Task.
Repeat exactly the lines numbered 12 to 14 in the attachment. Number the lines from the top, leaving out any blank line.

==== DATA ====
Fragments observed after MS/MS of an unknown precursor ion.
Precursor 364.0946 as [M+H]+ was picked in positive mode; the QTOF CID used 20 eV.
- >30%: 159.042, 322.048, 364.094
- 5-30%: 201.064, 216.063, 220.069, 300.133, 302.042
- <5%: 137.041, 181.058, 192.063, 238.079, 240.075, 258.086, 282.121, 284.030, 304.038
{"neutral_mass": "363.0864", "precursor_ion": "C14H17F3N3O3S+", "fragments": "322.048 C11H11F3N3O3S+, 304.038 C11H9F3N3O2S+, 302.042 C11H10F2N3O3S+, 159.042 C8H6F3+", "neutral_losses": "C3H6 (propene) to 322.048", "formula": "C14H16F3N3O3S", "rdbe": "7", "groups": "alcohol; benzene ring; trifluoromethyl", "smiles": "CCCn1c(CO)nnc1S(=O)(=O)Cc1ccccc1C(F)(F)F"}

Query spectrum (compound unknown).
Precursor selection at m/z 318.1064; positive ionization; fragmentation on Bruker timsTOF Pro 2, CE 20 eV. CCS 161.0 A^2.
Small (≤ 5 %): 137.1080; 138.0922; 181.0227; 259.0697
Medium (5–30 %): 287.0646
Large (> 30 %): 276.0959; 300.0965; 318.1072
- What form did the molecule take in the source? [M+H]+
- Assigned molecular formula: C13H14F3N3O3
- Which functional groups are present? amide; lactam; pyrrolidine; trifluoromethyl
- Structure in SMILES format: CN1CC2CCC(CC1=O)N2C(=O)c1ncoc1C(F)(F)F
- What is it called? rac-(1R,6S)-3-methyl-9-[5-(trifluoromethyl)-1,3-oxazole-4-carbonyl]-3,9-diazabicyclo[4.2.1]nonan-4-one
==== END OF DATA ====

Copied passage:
- What form did the molecule take in the source? [M+H]+
- Assigned molecular formula: C13H14F3N3O3
- Which functional groups are present? amide; lactam; pyrrolidine; trifluoromethyl